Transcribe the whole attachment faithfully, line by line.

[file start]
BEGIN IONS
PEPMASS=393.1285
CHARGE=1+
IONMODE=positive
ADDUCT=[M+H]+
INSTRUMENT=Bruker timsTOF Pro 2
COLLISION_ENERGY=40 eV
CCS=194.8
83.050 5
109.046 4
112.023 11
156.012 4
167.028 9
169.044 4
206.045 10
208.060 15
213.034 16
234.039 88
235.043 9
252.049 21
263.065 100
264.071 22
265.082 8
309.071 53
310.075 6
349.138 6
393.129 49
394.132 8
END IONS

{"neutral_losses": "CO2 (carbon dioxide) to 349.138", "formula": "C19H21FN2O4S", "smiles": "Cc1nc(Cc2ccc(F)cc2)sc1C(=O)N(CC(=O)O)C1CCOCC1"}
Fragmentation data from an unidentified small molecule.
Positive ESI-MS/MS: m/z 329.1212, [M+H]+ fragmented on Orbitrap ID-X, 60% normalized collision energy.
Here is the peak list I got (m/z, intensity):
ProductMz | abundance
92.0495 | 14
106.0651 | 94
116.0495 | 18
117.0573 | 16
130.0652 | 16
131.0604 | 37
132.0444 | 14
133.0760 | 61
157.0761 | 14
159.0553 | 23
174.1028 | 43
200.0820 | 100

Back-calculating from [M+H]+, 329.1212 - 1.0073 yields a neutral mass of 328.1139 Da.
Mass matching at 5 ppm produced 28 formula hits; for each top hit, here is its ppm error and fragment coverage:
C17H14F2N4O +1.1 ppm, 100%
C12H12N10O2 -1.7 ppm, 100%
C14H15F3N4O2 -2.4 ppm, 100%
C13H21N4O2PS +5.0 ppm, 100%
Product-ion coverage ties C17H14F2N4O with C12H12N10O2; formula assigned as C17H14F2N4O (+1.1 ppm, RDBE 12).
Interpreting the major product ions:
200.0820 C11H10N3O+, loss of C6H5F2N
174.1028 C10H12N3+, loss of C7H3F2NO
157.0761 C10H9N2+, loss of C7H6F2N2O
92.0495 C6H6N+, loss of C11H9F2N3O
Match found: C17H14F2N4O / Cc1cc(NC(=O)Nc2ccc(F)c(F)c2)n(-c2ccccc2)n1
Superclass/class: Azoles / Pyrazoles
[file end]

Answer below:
BEGIN IONS
PEPMASS=393.1285
CHARGE=1+
IONMODE=positive
ADDUCT=[M+H]+
INSTRUMENT=Bruker timsTOF Pro 2
COLLISION_ENERGY=40 eV
CCS=194.8
83.050 5
109.046 4
112.023 11
156.012 4
167.028 9
169.044 4
206.045 10
208.060 15
213.034 16
234.039 88
235.043 9
252.049 21
263.065 100
264.071 22
265.082 8
309.071 53
310.075 6
349.138 6
393.129 49
394.132 8
END IONS

{"neutral_losses": "CO2 (carbon dioxide) to 349.138", "formula": "C19H21FN2O4S", "smiles": "Cc1nc(Cc2ccc(F)cc2)sc1C(=O)N(CC(=O)O)C1CCOCC1"}
Fragmentation data from an unidentified small molecule.
Positive ESI-MS/MS: m/z 329.1212, [M+H]+ fragmented on Orbitrap ID-X, 60% normalized collision energy.
Here is the peak list I got (m/z, intensity):
ProductMz | abundance
92.0495 | 14
106.0651 | 94
116.0495 | 18
117.0573 | 16
130.0652 | 16
131.0604 | 37
132.0444 | 14
133.0760 | 61
157.0761 | 14
159.0553 | 23
174.1028 | 43
200.0820 | 100

Back-calculating from [M+H]+, 329.1212 - 1.0073 yields a neutral mass of 328.1139 Da.
Mass matching at 5 ppm produced 28 formula hits; for each top hit, here is its ppm error and fragment coverage:
C17H14F2N4O +1.1 ppm, 100%
C12H12N10O2 -1.7 ppm, 100%
C14H15F3N4O2 -2.4 ppm, 100%
C13H21N4O2PS +5.0 ppm, 100%
Product-ion coverage ties C17H14F2N4O with C12H12N10O2; formula assigned as C17H14F2N4O (+1.1 ppm, RDBE 12).
Interpreting the major product ions:
200.0820 C11H10N3O+, loss of C6H5F2N
174.1028 C10H12N3+, loss of C7H3F2NO
157.0761 C10H9N2+, loss of C7H6F2N2O
92.0495 C6H6N+, loss of C11H9F2N3O
Match found: C17H14F2N4O / Cc1cc(NC(=O)Nc2ccc(F)c(F)c2)n(-c2ccccc2)n1
Superclass/class: Azoles / Pyrazoles